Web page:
a noraan ir. the temttcry and 'the excitement
*«cs renewed > \
m i \ .
A PLAGVE OF SQUIRRELS.
City a Protected Rodents Getting
Too Numerous for Comfort.
Mew York— or a considerable part of It — Is
threatened by a idague that is goin? to make
the ret-id«rit* O f the section affected sympathize
keenly with the afflictions of rabbit ridden Aus
tralia. Squirrels are Increasing to such an
alarming extent in Central Park that the sec
tions on both sides are being overrun with the
mischievous little animals. They appear in what
pass for garden* In Xt-w York; they run, tame
and fearless, over the sidewalks; they horrify
gentle-minded women by getting In the way of
automobiles and trolley cars and being ground
up into hash, and they bother every one for
blocks in all sorts of ways.
No one wants to kill v. harmless little animal
like a squirrel, and, besides, the law protects
them if they come from the parks of the city.
There is a state law" against killing them most
of the time, and even in the open season they
are protected by city ordinance.
Squirrels can find plenty to eat except in cold
weather, and their numerous friends, young and
old, see to it that they do not suffer when snow
is on the ground. No squirrel ever seems to die.
and as there are two litters a year as a rule in
each squirrel family, it can readily lie seen that
there will soon have to be a decision as to where,
to put the overflow.
Hrnnx Park and the other parks in the north
ern borough may be able to afford homes for
some of the squirrels, but the park officials up
there think they have enough already, without
extending hospitality to any more. Bo it Is a
question the Aldermen will soon have to pass
upon. What shall be done to save the city from
its once welcome guests?
BUFFALO HERD MIGRATES
Compulsory Journey from the Zoo
to Caeche, Ohla.
Yesterday was moving: day for the buffalo herd
in the Bronx Zoological Park, where the big family
of over forty-five bison have be.en confined for the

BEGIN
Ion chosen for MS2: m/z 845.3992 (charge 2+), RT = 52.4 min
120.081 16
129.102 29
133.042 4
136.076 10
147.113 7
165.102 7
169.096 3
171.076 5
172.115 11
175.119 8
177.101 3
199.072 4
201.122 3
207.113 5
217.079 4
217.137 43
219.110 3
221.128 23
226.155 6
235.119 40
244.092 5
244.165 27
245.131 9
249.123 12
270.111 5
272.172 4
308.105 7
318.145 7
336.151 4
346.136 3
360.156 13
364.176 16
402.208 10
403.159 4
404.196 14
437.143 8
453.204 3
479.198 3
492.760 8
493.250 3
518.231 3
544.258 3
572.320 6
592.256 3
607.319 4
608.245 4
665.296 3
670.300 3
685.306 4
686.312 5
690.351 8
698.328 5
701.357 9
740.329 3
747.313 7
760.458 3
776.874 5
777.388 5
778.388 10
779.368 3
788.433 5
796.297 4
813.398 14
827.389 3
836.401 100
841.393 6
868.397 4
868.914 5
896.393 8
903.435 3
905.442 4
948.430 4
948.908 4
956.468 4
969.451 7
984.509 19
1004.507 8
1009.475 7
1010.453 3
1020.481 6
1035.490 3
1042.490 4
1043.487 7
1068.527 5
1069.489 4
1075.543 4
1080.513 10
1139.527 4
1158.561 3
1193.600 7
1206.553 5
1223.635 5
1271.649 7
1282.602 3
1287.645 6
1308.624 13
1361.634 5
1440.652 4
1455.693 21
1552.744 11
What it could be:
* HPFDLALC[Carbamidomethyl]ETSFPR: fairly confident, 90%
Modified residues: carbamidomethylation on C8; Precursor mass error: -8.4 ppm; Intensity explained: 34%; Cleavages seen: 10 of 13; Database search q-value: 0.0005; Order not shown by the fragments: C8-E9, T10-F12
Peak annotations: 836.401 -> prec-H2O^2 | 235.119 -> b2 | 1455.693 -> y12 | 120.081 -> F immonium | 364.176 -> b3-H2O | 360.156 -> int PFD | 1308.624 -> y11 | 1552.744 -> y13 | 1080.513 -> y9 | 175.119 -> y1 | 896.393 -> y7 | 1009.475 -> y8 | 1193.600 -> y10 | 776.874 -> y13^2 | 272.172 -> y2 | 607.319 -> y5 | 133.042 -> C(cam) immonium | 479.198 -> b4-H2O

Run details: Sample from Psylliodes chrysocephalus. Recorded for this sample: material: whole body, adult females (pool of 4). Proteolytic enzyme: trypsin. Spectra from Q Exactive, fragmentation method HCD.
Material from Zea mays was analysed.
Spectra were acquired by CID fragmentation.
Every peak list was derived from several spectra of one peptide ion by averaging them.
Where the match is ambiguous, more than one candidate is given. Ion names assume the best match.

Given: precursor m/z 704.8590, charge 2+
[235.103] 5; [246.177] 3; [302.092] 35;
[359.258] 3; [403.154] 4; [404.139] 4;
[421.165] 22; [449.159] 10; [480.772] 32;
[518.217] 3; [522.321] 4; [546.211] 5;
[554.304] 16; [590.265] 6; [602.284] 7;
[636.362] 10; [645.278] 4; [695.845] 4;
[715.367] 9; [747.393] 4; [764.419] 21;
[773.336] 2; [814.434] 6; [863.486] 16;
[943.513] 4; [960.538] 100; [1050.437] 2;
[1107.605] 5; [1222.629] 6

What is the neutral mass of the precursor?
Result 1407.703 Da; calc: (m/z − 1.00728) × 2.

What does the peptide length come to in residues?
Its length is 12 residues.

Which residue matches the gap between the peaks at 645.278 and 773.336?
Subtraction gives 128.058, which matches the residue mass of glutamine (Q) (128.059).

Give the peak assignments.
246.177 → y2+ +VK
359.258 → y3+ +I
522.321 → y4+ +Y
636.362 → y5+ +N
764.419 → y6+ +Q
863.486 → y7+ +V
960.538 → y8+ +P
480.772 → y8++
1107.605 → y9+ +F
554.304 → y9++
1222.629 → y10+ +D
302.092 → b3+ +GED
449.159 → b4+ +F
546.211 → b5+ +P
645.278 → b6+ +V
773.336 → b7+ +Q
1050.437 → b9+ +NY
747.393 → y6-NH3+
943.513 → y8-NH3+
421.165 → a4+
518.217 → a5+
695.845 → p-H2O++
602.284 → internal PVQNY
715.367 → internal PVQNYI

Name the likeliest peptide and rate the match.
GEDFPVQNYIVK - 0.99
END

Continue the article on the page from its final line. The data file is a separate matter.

last few years. Fifteen of the herd started on
the trip to Caeche, Okla.. where they will arrive
on the afternoon of Tuesday, October 15. The buf
faloes are the gift of the New York Zoological So
ciety to the United States government, and are to
be the nucleus of a herd which, it is hoped, will be
largely Increased every year, both by addition!
from other sources and by breeding. Among the
group yesterday were two b'lg bulls, eight full
grown cows and rive calves. An equal number were
taken from the Whitney herd.
The work of removal yesterday was in charge of
Frank Rush, of Oklahoma, who has been engaged
by the United States government. Among those
who watched the work were William T. Hornaday.
director of the Zoological Park; John Mitchell, his
assistant, and the keeper, "Charley" McEnroe.
Tins trainload. the first which the government
has ever transported across the country, will be
handled by the New York Central road and the
American Express Company as far as St. Louis,
after which it will be consigned to the Wells-FargO
Express and the "Frisco" line. This Is the
first time in the history of this country that the
government baa made a specific move in the pres
ervation of the buffalo and American bison. The
spot selected as the home of the Bronx Park buf
falo herd is situated In the Wichita forest pre
serve, and embraces an area of over *lx square
miles.
ENGINE DRAGS GIRL IN STREET.
Locomotive Driver Escapes — Man Jostles
Victim, Who Falls on Track.
Knocked down in front of a locomotive engine
and dragged by the cowcatcher from a group of
her girl companions, Miss Mamie McQuade,
nineteen years old. of No. f. 13 U'e.^t 2!uh street.
had a narrow escape from death early last night
Both arms and one leg were fractured S!.e is
In a dangerous condition
The girl was going to her home from unear
by factory in company with other girl shop